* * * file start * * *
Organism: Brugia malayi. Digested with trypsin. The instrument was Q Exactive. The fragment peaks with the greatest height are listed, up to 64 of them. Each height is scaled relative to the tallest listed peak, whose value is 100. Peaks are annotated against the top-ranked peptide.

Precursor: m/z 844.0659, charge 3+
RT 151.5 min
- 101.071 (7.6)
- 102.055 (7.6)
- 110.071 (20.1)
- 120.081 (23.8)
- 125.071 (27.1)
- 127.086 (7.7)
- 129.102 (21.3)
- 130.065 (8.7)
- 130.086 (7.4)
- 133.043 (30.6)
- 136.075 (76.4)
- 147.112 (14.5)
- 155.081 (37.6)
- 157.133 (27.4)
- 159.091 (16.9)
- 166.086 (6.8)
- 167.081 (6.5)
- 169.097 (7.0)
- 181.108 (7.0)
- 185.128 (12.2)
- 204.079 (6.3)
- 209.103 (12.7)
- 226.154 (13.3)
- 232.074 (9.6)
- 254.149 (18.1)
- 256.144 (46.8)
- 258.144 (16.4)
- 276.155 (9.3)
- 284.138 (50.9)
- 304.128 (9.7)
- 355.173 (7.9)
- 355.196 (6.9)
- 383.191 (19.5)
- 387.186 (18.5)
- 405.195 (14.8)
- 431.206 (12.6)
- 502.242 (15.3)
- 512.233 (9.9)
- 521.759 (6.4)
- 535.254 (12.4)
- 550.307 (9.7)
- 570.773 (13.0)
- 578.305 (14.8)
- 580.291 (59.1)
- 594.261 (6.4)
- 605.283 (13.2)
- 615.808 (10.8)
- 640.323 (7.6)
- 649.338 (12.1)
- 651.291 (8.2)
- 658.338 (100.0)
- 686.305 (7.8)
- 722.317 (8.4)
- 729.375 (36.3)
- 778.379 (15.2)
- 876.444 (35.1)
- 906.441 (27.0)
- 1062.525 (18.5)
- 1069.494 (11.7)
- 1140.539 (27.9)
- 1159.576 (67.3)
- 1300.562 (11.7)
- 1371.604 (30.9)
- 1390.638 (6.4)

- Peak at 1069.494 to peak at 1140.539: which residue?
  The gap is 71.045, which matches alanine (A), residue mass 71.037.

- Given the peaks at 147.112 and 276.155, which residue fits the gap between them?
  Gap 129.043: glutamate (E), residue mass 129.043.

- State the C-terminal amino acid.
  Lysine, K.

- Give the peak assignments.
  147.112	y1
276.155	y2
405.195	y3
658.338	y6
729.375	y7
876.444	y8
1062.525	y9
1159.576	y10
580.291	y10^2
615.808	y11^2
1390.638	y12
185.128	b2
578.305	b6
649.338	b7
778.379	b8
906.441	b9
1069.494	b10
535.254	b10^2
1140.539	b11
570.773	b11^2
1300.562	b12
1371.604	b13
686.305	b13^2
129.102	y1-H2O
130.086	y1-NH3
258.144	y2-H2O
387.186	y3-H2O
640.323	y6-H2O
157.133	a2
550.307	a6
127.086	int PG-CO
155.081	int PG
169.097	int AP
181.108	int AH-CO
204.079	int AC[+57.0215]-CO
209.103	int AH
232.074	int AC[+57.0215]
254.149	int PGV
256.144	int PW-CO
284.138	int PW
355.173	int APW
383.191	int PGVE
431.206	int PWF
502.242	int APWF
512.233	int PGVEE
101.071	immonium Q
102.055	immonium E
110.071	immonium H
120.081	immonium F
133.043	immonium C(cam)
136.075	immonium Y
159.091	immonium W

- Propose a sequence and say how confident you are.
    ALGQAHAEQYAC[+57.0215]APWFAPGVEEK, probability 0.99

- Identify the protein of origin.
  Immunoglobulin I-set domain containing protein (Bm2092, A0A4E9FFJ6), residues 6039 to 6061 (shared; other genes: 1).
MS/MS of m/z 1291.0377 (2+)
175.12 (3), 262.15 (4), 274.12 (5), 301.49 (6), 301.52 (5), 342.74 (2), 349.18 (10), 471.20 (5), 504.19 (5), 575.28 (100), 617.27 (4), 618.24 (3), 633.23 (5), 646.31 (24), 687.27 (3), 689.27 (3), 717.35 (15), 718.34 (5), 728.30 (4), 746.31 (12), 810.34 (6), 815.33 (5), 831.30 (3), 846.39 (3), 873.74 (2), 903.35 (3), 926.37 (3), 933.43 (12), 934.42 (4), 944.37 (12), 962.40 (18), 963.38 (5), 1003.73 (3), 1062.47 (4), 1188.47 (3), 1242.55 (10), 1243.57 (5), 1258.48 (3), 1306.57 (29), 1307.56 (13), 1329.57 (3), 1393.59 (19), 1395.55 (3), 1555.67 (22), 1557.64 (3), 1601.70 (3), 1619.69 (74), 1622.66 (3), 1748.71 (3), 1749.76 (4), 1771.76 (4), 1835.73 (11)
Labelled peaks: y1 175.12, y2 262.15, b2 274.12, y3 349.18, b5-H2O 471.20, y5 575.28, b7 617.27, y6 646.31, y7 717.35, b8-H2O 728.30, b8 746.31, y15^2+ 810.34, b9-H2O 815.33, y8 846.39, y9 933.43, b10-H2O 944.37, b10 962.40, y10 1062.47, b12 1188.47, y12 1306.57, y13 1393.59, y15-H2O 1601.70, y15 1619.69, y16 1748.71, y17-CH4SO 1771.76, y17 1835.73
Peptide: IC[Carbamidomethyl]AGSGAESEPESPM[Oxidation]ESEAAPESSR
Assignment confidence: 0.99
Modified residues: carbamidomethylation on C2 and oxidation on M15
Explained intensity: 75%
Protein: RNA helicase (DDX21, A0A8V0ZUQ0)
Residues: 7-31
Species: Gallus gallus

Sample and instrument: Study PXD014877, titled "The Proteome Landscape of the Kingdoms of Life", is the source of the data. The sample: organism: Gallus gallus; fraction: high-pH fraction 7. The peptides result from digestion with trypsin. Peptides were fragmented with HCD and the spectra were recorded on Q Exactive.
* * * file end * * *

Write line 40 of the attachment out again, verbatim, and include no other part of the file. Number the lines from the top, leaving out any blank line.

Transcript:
- 502.242 (15.3)